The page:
The Fox, the Fool and the Facts

Watching Jon Stewart's appearance on Fox News Sunday with Chris Wallace, it would be unlikely that one would walk away doubting that he is a comedian first and a political commentator second or that the comedian/pundit/macramé enthusiast was in any way disingenuous about his show's portrayals of Fox's many detestable attributes (although when he said he'd voted for G.H.W. Bush, visions of a spindly, younger Stewart being shoved into a voting booth by a cigar butt-chewing construction worker wearing an "America: Love It Or Leave It" sticker on his helmet mitigated the wholly improbable admission). After all, his show airs on Comedy Central, and a more truthful and less misleading advertisement -- other than, say, The Food Network -- would be hard to find.

It would be equally unlikely (a pairing of words that Tom Brokaw would have pulled a muscle trying to pronounce) that anyone who wasn't a devotee of Chris Wallace (whose fan base must consist of those left disenfranchised after the death of Lawrence Welk) wouldn't wonder what Stewart was doing spending his morning defending himself. Did you understand all that? I'm not sure I did.

Wallace has the bearing and the regally smug heft of an old style heavyweight network anchor, amid trappings which suggest to the Fox viewer that "it's Sunday -- God's day -- so we're gonna tone down the garishness -- until tomorrow", but with a touch of Ted Baxter thrown in; the smirk is printed into his puss as if it had been kicked there.

And as Wallace rolled clip after clip in an effort to debunk Stewart's description of the network as being anything but fair and balanced, he, being an archetypal Fox bully-boy, inadvertently proved Stewart's point. No one but an organization with an enormous chip on its shoulder engages in schoolyard "see-I-told-you-so" antics, especially an organization which continually bullies people into believing it isn't a bully. But Stewart, unfazed by the snarky posturing, mostly took it all in stride.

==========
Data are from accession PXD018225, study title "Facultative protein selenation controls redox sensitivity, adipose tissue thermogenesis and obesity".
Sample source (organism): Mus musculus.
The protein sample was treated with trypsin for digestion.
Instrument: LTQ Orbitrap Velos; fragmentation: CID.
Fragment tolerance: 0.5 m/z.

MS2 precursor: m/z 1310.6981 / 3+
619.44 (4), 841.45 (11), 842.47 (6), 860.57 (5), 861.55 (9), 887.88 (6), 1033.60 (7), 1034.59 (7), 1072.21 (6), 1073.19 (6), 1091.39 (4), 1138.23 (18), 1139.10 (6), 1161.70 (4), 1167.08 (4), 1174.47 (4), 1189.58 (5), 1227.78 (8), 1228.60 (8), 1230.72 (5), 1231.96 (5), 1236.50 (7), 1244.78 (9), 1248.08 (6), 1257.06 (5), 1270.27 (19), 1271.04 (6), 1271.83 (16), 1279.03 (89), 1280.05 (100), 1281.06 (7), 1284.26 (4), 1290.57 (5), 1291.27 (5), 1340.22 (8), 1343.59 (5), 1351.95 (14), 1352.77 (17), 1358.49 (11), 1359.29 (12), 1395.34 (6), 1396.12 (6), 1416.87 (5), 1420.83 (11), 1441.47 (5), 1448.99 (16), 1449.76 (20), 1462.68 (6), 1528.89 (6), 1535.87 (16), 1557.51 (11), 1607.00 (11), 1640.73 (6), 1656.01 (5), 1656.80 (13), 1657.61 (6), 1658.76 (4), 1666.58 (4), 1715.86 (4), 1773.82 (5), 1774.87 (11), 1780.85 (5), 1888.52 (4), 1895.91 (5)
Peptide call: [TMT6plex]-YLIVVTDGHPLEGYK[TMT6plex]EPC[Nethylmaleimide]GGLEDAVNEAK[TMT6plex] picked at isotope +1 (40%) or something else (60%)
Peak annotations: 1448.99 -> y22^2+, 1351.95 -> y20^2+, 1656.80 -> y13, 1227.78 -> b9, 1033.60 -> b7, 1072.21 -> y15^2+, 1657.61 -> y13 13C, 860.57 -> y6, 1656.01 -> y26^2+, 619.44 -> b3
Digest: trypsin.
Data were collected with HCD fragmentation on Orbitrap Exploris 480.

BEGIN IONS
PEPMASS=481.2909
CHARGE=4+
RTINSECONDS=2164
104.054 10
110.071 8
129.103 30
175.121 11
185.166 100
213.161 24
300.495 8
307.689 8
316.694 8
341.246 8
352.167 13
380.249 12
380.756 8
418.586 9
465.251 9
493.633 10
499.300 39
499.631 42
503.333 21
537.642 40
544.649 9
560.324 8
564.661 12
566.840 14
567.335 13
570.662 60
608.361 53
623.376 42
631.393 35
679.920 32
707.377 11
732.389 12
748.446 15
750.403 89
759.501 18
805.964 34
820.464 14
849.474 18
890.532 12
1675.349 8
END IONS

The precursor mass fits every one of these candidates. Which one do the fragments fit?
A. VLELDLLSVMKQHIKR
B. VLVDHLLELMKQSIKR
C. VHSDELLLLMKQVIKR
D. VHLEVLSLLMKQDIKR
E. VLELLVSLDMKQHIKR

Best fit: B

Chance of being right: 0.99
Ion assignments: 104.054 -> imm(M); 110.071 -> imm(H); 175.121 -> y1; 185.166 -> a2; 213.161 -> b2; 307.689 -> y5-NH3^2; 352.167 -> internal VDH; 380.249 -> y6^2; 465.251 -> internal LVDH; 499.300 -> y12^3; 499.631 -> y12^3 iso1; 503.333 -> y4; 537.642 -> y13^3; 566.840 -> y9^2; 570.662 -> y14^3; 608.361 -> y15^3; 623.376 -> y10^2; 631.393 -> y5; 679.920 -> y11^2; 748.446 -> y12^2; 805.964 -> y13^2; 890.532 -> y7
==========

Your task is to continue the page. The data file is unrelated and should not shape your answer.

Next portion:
But the telling moment when Stewart said to Wallace "You're insane!", to which the veteran newsman responded with a rather weak "I am?" seemed to boil the dynamics of the so-called culture war down to the small. The moment and the interview overall was redolent of the exchanges between King Lear and his Fool, the jester's barbed truths vexing the exalted bully, now deposed and dithering.

It's not like Fox and the rest of the right-wing media hasn't got the talent to get its messages across, though their casting is a bit labored, consisting mainly of square-jawed daddy-warriors and comely mommy-pinups. It is, rather, the message itself that fails to convince the audience outside the one it's aimed at (the one that prefers victory rather than veracity) that it is in any way fair or balanced. An organization which has to resort to fear mongering, intimidation and flat-out bullshit kinda loses its journalistic credibility.

It's almost as if Jon Stewart was giving Chris Wallace and Fox yet another chance to come clean and stop with all the nonsense about their not being possibly the most successful propaganda arm of a political ideology that there's ever been. Of course, those with an opposing political bent might say the same about Stewart. But they'd be wrong (See what I did there???).

The artfulness with which Fox can deliver its product is a wonder to behold, but owes more to the reach technology has within our media-addicted culture than the actual validity of what's being broadcast. That, and the relentless repetition of suggestions both superficial and subliminal, has an impact not unlike the hammer has upon a nail.

But when the hammer is wielded by Fox News, the truth -- and Jon Stewart -- prove to be rather slippery nails.